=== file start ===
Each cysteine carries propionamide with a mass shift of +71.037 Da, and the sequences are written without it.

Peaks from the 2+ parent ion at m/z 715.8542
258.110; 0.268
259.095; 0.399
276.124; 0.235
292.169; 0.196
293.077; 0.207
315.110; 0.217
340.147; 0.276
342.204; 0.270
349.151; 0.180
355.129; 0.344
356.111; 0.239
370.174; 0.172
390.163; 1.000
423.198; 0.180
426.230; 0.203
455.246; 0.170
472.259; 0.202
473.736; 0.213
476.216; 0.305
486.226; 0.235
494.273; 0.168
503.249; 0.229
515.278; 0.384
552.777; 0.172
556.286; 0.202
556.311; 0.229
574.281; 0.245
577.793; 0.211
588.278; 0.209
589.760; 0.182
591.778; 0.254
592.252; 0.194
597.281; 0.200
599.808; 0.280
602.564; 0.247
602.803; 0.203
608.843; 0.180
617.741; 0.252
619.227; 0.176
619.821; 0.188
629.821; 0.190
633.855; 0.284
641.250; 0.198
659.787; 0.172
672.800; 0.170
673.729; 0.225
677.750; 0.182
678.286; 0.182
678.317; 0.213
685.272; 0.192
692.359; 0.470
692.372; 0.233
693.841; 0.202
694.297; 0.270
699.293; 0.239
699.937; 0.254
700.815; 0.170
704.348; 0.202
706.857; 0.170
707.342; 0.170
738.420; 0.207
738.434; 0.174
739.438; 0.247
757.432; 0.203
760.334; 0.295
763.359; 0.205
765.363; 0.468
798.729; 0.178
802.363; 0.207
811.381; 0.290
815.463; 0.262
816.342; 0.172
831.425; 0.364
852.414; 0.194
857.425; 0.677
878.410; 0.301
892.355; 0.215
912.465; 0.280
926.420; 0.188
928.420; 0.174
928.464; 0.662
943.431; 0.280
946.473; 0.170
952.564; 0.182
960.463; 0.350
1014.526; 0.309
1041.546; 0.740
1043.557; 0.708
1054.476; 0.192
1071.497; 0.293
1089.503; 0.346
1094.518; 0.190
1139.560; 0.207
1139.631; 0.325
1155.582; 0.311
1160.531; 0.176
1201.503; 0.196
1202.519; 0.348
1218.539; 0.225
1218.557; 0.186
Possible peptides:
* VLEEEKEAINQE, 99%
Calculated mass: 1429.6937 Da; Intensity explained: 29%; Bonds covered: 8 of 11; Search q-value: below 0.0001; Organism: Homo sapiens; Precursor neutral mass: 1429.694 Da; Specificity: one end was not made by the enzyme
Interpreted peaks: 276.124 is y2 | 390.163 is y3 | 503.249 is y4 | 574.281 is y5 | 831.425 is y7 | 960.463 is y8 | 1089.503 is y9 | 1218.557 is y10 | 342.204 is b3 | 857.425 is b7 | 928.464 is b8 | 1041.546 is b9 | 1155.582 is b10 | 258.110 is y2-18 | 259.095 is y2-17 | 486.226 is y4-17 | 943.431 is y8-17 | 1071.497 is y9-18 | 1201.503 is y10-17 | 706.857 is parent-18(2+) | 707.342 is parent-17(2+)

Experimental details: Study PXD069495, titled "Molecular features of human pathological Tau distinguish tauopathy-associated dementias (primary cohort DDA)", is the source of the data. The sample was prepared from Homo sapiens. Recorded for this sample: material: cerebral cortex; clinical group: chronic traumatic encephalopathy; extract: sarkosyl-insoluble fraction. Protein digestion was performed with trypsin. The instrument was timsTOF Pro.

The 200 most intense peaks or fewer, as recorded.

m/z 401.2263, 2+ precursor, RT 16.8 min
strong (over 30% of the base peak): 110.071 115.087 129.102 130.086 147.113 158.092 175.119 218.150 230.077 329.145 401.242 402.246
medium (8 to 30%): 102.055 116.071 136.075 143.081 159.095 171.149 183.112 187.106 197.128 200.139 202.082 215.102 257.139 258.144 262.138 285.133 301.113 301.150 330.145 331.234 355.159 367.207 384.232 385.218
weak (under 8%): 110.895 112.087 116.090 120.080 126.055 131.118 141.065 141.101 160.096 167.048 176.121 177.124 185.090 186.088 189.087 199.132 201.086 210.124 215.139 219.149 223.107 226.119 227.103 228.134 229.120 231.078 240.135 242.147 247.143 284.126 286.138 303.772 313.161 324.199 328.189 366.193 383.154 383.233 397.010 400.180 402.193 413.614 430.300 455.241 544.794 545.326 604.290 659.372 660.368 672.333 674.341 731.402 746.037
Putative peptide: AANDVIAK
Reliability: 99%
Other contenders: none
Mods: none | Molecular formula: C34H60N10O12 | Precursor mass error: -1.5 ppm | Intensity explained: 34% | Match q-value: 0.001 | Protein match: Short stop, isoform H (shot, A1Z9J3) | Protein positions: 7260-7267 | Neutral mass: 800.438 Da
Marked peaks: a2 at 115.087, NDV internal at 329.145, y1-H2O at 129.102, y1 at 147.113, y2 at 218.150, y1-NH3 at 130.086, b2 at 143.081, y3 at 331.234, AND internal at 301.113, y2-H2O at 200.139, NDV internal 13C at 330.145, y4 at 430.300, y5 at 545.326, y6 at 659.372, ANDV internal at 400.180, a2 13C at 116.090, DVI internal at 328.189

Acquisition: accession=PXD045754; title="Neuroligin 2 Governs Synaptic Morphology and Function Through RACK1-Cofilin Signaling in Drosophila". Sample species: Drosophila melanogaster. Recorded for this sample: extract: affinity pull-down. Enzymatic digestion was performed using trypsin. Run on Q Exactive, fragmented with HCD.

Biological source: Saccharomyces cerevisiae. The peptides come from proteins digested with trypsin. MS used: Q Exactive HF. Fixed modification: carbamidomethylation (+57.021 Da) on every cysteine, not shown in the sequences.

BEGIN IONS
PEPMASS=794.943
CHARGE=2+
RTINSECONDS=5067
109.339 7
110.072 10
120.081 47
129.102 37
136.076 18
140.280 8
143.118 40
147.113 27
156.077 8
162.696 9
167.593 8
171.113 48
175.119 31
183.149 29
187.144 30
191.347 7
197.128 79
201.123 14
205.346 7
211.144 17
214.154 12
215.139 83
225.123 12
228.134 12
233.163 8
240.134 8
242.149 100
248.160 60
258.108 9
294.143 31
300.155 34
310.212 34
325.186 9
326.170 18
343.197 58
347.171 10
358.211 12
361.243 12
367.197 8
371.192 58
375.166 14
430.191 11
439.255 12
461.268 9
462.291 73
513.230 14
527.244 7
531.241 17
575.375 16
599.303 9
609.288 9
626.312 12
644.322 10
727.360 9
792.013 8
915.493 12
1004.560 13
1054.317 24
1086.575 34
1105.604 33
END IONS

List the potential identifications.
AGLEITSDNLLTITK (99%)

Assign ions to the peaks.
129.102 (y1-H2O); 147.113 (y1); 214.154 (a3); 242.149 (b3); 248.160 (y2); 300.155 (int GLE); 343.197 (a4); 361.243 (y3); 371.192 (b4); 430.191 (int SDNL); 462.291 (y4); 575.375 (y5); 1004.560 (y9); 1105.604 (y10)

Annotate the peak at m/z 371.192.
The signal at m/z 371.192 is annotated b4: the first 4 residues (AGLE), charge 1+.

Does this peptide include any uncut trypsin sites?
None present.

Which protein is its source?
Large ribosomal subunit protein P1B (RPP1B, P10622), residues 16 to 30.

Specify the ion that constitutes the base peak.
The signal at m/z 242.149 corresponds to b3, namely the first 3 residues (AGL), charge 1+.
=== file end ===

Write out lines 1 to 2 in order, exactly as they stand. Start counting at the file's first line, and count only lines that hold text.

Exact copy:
Each cysteine carries propionamide with a mass shift of +71.037 Da, and the sequences are written without it.

Peaks from the 2+ parent ion at m/z 715.8542